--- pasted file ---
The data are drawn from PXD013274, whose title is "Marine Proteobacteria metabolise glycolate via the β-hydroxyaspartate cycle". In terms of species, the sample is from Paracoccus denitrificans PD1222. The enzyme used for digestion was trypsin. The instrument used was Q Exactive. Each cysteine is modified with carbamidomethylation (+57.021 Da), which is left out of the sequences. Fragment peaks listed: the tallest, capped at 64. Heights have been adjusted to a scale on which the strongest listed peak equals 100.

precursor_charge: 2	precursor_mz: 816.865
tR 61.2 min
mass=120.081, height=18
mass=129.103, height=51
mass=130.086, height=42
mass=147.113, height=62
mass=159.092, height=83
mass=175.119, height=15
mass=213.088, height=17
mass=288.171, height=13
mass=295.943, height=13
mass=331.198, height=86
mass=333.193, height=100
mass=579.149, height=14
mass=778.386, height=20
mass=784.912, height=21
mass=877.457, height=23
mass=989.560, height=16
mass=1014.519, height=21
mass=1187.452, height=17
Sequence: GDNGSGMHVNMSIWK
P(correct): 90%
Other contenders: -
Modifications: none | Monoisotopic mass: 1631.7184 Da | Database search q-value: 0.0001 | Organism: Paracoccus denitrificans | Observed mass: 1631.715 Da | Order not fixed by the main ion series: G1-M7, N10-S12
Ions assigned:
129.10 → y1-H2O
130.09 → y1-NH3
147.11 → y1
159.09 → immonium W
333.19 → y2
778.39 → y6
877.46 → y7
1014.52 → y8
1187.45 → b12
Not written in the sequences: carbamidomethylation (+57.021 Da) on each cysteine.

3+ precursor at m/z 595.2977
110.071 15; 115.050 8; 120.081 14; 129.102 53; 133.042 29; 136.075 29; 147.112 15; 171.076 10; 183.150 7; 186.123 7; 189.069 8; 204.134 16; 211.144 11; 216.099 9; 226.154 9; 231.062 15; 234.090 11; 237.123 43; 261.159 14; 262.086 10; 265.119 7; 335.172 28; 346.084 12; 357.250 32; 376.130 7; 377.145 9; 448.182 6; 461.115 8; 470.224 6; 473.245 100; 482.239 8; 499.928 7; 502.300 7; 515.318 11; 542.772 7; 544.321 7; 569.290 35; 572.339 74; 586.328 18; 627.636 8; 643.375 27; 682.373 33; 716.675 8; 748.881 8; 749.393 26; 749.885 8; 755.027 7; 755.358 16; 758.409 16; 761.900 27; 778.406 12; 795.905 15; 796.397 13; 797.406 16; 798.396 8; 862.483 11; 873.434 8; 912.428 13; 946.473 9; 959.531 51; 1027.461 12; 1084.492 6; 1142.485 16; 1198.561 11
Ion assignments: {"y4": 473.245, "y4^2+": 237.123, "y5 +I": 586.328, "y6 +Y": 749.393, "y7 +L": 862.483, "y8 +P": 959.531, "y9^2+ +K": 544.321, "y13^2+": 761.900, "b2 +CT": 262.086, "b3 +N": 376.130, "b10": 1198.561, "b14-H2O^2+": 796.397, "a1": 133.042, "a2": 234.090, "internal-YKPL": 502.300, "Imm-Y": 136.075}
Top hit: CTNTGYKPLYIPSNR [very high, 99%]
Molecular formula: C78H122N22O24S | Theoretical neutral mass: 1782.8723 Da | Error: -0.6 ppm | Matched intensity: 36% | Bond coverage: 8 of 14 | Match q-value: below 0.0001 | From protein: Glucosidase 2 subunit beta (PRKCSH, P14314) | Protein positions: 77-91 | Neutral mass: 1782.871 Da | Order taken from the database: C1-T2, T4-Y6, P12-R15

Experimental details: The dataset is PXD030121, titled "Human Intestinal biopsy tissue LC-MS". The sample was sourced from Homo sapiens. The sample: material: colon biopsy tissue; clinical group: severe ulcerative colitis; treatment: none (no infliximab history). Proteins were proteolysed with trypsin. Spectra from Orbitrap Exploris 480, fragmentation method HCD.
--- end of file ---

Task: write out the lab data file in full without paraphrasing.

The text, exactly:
The data are drawn from PXD013274, whose title is "Marine Proteobacteria metabolise glycolate via the β-hydroxyaspartate cycle". In terms of species, the sample is from Paracoccus denitrificans PD1222. The enzyme used for digestion was trypsin. The instrument used was Q Exactive. Each cysteine is modified with carbamidomethylation (+57.021 Da), which is left out of the sequences. Fragment peaks listed: the tallest, capped at 64. Heights have been adjusted to a scale on which the strongest listed peak equals 100.

precursor_charge: 2	precursor_mz: 816.865
tR 61.2 min
mass=120.081, height=18
mass=129.103, height=51
mass=130.086, height=42
mass=147.113, height=62
mass=159.092, height=83
mass=175.119, height=15
mass=213.088, height=17
mass=288.171, height=13
mass=295.943, height=13
mass=331.198, height=86
mass=333.193, height=100
mass=579.149, height=14
mass=778.386, height=20
mass=784.912, height=21
mass=877.457, height=23
mass=989.560, height=16
mass=1014.519, height=21
mass=1187.452, height=17
Sequence: GDNGSGMHVNMSIWK
P(correct): 90%
Other contenders: -
Modifications: none | Monoisotopic mass: 1631.7184 Da | Database search q-value: 0.0001 | Organism: Paracoccus denitrificans | Observed mass: 1631.715 Da | Order not fixed by the main ion series: G1-M7, N10-S12
Ions assigned:
129.10 → y1-H2O
130.09 → y1-NH3
147.11 → y1
159.09 → immonium W
333.19 → y2
778.39 → y6
877.46 → y7
1014.52 → y8
1187.45 → b12
Not written in the sequences: carbamidomethylation (+57.021 Da) on each cysteine.

3+ precursor at m/z 595.2977
110.071 15; 115.050 8; 120.081 14; 129.102 53; 133.042 29; 136.075 29; 147.112 15; 171.076 10; 183.150 7; 186.123 7; 189.069 8; 204.134 16; 211.144 11; 216.099 9; 226.154 9; 231.062 15; 234.090 11; 237.123 43; 261.159 14; 262.086 10; 265.119 7; 335.172 28; 346.084 12; 357.250 32; 376.130 7; 377.145 9; 448.182 6; 461.115 8; 470.224 6; 473.245 100; 482.239 8; 499.928 7; 502.300 7; 515.318 11; 542.772 7; 544.321 7; 569.290 35; 572.339 74; 586.328 18; 627.636 8; 643.375 27; 682.373 33; 716.675 8; 748.881 8; 749.393 26; 749.885 8; 755.027 7; 755.358 16; 758.409 16; 761.900 27; 778.406 12; 795.905 15; 796.397 13; 797.406 16; 798.396 8; 862.483 11; 873.434 8; 912.428 13; 946.473 9; 959.531 51; 1027.461 12; 1084.492 6; 1142.485 16; 1198.561 11
Ion assignments: {"y4": 473.245, "y4^2+": 237.123, "y5 +I": 586.328, "y6 +Y": 749.393, "y7 +L": 862.483, "y8 +P": 959.531, "y9^2+ +K": 544.321, "y13^2+": 761.900, "b2 +CT": 262.086, "b3 +N": 376.130, "b10": 1198.561, "b14-H2O^2+": 796.397, "a1": 133.042, "a2": 234.090, "internal-YKPL": 502.300, "Imm-Y": 136.075}
Top hit: CTNTGYKPLYIPSNR [very high, 99%]
Molecular formula: C78H122N22O24S | Theoretical neutral mass: 1782.8723 Da | Error: -0.6 ppm | Matched intensity: 36% | Bond coverage: 8 of 14 | Match q-value: below 0.0001 | From protein: Glucosidase 2 subunit beta (PRKCSH, P14314) | Protein positions: 77-91 | Neutral mass: 1782.871 Da | Order taken from the database: C1-T2, T4-Y6, P12-R15

Experimental details: The dataset is PXD030121, titled "Human Intestinal biopsy tissue LC-MS". The sample was sourced from Homo sapiens. The sample: material: colon biopsy tissue; clinical group: severe ulcerative colitis; treatment: none (no infliximab history). Proteins were proteolysed with trypsin. Spectra from Orbitrap Exploris 480, fragmentation method HCD.